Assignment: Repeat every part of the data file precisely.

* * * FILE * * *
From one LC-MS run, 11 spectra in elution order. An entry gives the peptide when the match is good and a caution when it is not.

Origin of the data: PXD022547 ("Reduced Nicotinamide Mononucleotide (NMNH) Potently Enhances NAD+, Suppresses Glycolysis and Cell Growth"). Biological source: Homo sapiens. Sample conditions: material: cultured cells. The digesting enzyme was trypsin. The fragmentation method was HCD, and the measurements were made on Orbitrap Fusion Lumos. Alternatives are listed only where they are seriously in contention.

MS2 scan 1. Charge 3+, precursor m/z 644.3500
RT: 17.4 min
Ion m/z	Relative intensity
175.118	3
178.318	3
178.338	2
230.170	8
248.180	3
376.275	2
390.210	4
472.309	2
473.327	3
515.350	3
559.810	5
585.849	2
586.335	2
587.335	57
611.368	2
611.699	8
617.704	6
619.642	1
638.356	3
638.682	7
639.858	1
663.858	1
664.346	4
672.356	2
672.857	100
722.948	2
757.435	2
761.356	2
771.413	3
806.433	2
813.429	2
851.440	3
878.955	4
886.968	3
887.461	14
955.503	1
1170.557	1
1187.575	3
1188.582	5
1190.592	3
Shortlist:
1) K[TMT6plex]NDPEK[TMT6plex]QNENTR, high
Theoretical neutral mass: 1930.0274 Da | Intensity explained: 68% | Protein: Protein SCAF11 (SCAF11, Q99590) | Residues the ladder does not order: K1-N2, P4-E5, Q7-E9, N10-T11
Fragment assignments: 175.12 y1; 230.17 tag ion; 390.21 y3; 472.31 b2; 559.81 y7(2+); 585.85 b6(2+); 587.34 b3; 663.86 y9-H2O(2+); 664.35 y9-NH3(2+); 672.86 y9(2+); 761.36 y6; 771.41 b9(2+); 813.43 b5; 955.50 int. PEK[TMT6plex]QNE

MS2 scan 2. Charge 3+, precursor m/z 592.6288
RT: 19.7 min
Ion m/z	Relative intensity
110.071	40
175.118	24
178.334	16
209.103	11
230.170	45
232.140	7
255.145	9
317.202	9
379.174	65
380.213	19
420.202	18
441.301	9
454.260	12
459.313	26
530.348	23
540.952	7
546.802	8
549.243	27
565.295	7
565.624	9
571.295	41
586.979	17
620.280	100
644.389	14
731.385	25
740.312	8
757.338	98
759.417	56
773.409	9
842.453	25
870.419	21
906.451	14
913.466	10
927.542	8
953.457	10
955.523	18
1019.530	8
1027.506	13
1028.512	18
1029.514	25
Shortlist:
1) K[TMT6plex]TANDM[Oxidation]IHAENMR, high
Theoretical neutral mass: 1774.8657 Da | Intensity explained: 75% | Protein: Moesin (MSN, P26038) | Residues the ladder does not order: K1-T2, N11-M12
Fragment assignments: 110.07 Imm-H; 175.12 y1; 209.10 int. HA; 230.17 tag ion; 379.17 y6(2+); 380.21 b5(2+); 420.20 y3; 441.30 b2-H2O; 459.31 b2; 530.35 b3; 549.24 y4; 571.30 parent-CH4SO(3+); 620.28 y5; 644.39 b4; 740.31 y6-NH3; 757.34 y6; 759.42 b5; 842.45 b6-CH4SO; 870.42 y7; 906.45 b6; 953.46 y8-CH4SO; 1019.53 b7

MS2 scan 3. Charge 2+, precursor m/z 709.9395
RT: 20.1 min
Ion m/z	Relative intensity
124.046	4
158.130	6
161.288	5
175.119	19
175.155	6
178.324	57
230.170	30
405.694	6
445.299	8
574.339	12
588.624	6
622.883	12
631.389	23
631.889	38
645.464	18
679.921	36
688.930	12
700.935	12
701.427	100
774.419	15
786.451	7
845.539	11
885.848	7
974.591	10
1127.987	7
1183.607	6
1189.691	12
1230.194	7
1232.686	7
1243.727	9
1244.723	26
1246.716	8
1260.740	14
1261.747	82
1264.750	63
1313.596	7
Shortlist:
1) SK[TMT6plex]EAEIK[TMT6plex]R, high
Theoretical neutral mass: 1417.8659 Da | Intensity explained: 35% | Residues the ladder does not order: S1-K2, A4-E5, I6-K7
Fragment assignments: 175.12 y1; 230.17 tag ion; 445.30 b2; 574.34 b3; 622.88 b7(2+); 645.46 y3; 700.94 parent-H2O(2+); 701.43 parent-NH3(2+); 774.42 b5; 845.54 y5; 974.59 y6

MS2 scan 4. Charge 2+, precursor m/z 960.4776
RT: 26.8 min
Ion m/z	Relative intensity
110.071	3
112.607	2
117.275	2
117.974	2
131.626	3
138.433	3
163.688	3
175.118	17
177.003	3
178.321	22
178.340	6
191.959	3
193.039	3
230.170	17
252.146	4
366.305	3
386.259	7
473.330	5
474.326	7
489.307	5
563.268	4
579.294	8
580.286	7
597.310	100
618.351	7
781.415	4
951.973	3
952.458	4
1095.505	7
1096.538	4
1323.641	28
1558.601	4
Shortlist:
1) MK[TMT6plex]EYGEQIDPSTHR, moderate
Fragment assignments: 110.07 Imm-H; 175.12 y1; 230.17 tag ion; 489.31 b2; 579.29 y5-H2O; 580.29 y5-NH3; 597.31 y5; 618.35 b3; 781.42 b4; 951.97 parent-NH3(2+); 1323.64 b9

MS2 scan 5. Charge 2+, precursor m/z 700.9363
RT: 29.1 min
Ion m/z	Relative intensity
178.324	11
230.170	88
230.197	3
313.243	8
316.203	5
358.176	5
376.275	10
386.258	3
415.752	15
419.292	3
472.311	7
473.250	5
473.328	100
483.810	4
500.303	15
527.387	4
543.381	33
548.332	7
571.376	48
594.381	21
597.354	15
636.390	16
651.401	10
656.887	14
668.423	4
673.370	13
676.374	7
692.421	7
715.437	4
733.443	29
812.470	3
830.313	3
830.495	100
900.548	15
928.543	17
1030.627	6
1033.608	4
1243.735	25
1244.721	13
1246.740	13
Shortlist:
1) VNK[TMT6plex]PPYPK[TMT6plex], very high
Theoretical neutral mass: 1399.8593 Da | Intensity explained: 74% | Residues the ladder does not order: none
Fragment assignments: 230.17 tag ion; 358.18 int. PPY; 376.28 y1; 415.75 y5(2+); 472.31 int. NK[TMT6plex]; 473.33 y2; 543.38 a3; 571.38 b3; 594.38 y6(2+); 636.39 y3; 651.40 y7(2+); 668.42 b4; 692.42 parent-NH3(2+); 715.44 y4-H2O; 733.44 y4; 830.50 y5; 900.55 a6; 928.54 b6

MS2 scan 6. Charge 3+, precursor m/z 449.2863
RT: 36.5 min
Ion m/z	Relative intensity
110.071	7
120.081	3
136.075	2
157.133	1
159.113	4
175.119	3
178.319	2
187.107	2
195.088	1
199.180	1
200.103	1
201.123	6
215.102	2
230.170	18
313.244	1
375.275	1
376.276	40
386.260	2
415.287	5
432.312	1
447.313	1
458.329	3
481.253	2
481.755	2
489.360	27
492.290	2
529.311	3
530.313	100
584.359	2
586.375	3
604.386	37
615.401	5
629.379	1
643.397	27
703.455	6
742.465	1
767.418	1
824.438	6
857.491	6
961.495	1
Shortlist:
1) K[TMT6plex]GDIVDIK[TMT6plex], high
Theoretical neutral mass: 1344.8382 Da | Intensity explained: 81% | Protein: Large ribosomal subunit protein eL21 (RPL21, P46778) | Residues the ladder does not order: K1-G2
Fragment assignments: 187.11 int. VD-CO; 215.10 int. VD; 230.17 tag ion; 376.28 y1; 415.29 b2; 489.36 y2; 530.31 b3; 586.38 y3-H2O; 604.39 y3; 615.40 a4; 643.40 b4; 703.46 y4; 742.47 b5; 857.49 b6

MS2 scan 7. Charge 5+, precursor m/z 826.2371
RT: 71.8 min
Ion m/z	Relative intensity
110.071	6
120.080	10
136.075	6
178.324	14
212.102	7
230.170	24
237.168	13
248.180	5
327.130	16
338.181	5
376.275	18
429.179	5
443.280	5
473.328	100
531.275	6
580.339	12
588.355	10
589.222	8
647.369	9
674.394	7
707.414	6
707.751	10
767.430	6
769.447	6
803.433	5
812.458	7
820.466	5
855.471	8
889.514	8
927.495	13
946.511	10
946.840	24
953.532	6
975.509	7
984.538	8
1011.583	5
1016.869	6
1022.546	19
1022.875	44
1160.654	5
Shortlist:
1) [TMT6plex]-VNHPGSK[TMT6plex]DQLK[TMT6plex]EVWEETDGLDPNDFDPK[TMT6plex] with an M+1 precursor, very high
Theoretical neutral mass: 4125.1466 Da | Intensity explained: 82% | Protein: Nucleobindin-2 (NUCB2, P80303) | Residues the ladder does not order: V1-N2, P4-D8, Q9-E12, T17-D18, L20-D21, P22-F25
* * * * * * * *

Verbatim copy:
From one LC-MS run, 11 spectra in elution order. An entry gives the peptide when the match is good and a caution when it is not.

Origin of the data: PXD022547 ("Reduced Nicotinamide Mononucleotide (NMNH) Potently Enhances NAD+, Suppresses Glycolysis and Cell Growth"). Biological source: Homo sapiens. Sample conditions: material: cultured cells. The digesting enzyme was trypsin. The fragmentation method was HCD, and the measurements were made on Orbitrap Fusion Lumos. Alternatives are listed only where they are seriously in contention.

MS2 scan 1. Charge 3+, precursor m/z 644.3500
RT: 17.4 min
Ion m/z	Relative intensity
175.118	3
178.318	3
178.338	2
230.170	8
248.180	3
376.275	2
390.210	4
472.309	2
473.327	3
515.350	3
559.810	5
585.849	2
586.335	2
587.335	57
611.368	2
611.699	8
617.704	6
619.642	1
638.356	3
638.682	7
639.858	1
663.858	1
664.346	4
672.356	2
672.857	100
722.948	2
757.435	2
761.356	2
771.413	3
806.433	2
813.429	2
851.440	3
878.955	4
886.968	3
887.461	14
955.503	1
1170.557	1
1187.575	3
1188.582	5
1190.592	3
Shortlist:
1) K[TMT6plex]NDPEK[TMT6plex]QNENTR, high
Theoretical neutral mass: 1930.0274 Da | Intensity explained: 68% | Protein: Protein SCAF11 (SCAF11, Q99590) | Residues the ladder does not order: K1-N2, P4-E5, Q7-E9, N10-T11
Fragment assignments: 175.12 y1; 230.17 tag ion; 390.21 y3; 472.31 b2; 559.81 y7(2+); 585.85 b6(2+); 587.34 b3; 663.86 y9-H2O(2+); 664.35 y9-NH3(2+); 672.86 y9(2+); 761.36 y6; 771.41 b9(2+); 813.43 b5; 955.50 int. PEK[TMT6plex]QNE

MS2 scan 2. Charge 3+, precursor m/z 592.6288
RT: 19.7 min
Ion m/z	Relative intensity
110.071	40
175.118	24
178.334	16
209.103	11
230.170	45
232.140	7
255.145	9
317.202	9
379.174	65
380.213	19
420.202	18
441.301	9
454.260	12
459.313	26
530.348	23
540.952	7
546.802	8
549.243	27
565.295	7
565.624	9
571.295	41
586.979	17
620.280	100
644.389	14
731.385	25
740.312	8
757.338	98
759.417	56
773.409	9
842.453	25
870.419	21
906.451	14
913.466	10
927.542	8
953.457	10
955.523	18
1019.530	8
1027.506	13
1028.512	18
1029.514	25
Shortlist:
1) K[TMT6plex]TANDM[Oxidation]IHAENMR, high
Theoretical neutral mass: 1774.8657 Da | Intensity explained: 75% | Protein: Moesin (MSN, P26038) | Residues the ladder does not order: K1-T2, N11-M12
Fragment assignments: 110.07 Imm-H; 175.12 y1; 209.10 int. HA; 230.17 tag ion; 379.17 y6(2+); 380.21 b5(2+); 420.20 y3; 441.30 b2-H2O; 459.31 b2; 530.35 b3; 549.24 y4; 571.30 parent-CH4SO(3+); 620.28 y5; 644.39 b4; 740.31 y6-NH3; 757.34 y6; 759.42 b5; 842.45 b6-CH4SO; 870.42 y7; 906.45 b6; 953.46 y8-CH4SO; 1019.53 b7

MS2 scan 3. Charge 2+, precursor m/z 709.9395
RT: 20.1 min
Ion m/z	Relative intensity
124.046	4
158.130	6
161.288	5
175.119	19
175.155	6
178.324	57
230.170	30
405.694	6
445.299	8
574.339	12
588.624	6
622.883	12
631.389	23
631.889	38
645.464	18
679.921	36
688.930	12
700.935	12
701.427	100
774.419	15
786.451	7
845.539	11
885.848	7
974.591	10
1127.987	7
1183.607	6
1189.691	12
1230.194	7
1232.686	7
1243.727	9
1244.723	26
1246.716	8
1260.740	14
1261.747	82
1264.750	63
1313.596	7
Shortlist:
1) SK[TMT6plex]EAEIK[TMT6plex]R, high
Theoretical neutral mass: 1417.8659 Da | Intensity explained: 35% | Residues the ladder does not order: S1-K2, A4-E5, I6-K7
Fragment assignments: 175.12 y1; 230.17 tag ion; 445.30 b2; 574.34 b3; 622.88 b7(2+); 645.46 y3; 700.94 parent-H2O(2+); 701.43 parent-NH3(2+); 774.42 b5; 845.54 y5; 974.59 y6

MS2 scan 4. Charge 2+, precursor m/z 960.4776
RT: 26.8 min
Ion m/z	Relative intensity
110.071	3
112.607	2
117.275	2
117.974	2
131.626	3
138.433	3
163.688	3
175.118	17
177.003	3
178.321	22
178.340	6
191.959	3
193.039	3
230.170	17
252.146	4
366.305	3
386.259	7
473.330	5
474.326	7
489.307	5
563.268	4
579.294	8
580.286	7
597.310	100
618.351	7
781.415	4
951.973	3
952.458	4
1095.505	7
1096.538	4
1323.641	28
1558.601	4
Shortlist:
1) MK[TMT6plex]EYGEQIDPSTHR, moderate
Fragment assignments: 110.07 Imm-H; 175.12 y1; 230.17 tag ion; 489.31 b2; 579.29 y5-H2O; 580.29 y5-NH3; 597.31 y5; 618.35 b3; 781.42 b4; 951.97 parent-NH3(2+); 1323.64 b9

MS2 scan 5. Charge 2+, precursor m/z 700.9363
RT: 29.1 min
Ion m/z	Relative intensity
178.324	11
230.170	88
230.197	3
313.243	8
316.203	5
358.176	5
376.275	10
386.258	3
415.752	15
419.292	3
472.311	7
473.250	5
473.328	100
483.810	4
500.303	15
527.387	4
543.381	33
548.332	7
571.376	48
594.381	21
597.354	15
636.390	16
651.401	10
656.887	14
668.423	4
673.370	13
676.374	7
692.421	7
715.437	4
733.443	29
812.470	3
830.313	3
830.495	100
900.548	15
928.543	17
1030.627	6
1033.608	4
1243.735	25
1244.721	13
1246.740	13
Shortlist:
1) VNK[TMT6plex]PPYPK[TMT6plex], very high
Theoretical neutral mass: 1399.8593 Da | Intensity explained: 74% | Residues the ladder does not order: none
Fragment assignments: 230.17 tag ion; 358.18 int. PPY; 376.28 y1; 415.75 y5(2+); 472.31 int. NK[TMT6plex]; 473.33 y2; 543.38 a3; 571.38 b3; 594.38 y6(2+); 636.39 y3; 651.40 y7(2+); 668.42 b4; 692.42 parent-NH3(2+); 715.44 y4-H2O; 733.44 y4; 830.50 y5; 900.55 a6; 928.54 b6

MS2 scan 6. Charge 3+, precursor m/z 449.2863
RT: 36.5 min
Ion m/z	Relative intensity
110.071	7
120.081	3
136.075	2
157.133	1
159.113	4
175.119	3
178.319	2
187.107	2
195.088	1
199.180	1
200.103	1
201.123	6
215.102	2
230.170	18
313.244	1
375.275	1
376.276	40
386.260	2
415.287	5
432.312	1
447.313	1
458.329	3
481.253	2
481.755	2
489.360	27
492.290	2
529.311	3
530.313	100
584.359	2
586.375	3
604.386	37
615.401	5
629.379	1
643.397	27
703.455	6
742.465	1
767.418	1
824.438	6
857.491	6
961.495	1
Shortlist:
1) K[TMT6plex]GDIVDIK[TMT6plex], high
Theoretical neutral mass: 1344.8382 Da | Intensity explained: 81% | Protein: Large ribosomal subunit protein eL21 (RPL21, P46778) | Residues the ladder does not order: K1-G2
Fragment assignments: 187.11 int. VD-CO; 215.10 int. VD; 230.17 tag ion; 376.28 y1; 415.29 b2; 489.36 y2; 530.31 b3; 586.38 y3-H2O; 604.39 y3; 615.40 a4; 643.40 b4; 703.46 y4; 742.47 b5; 857.49 b6

MS2 scan 7. Charge 5+, precursor m/z 826.2371
RT: 71.8 min
Ion m/z	Relative intensity
110.071	6
120.080	10
136.075	6
178.324	14
212.102	7
230.170	24
237.168	13
248.180	5
327.130	16
338.181	5
376.275	18
429.179	5
443.280	5
473.328	100
531.275	6
580.339	12
588.355	10
589.222	8
647.369	9
674.394	7
707.414	6
707.751	10
767.430	6
769.447	6
803.433	5
812.458	7
820.466	5
855.471	8
889.514	8
927.495	13
946.511	10
946.840	24
953.532	6
975.509	7
984.538	8
1011.583	5
1016.869	6
1022.546	19
1022.875	44
1160.654	5
Shortlist:
1) [TMT6plex]-VNHPGSK[TMT6plex]DQLK[TMT6plex]EVWEETDGLDPNDFDPK[TMT6plex] with an M+1 precursor, very high
Theoretical neutral mass: 4125.1466 Da | Intensity explained: 82% | Protein: Nucleobindin-2 (NUCB2, P80303) | Residues the ladder does not order: V1-N2, P4-D8, Q9-E12, T17-D18, L20-D21, P22-F25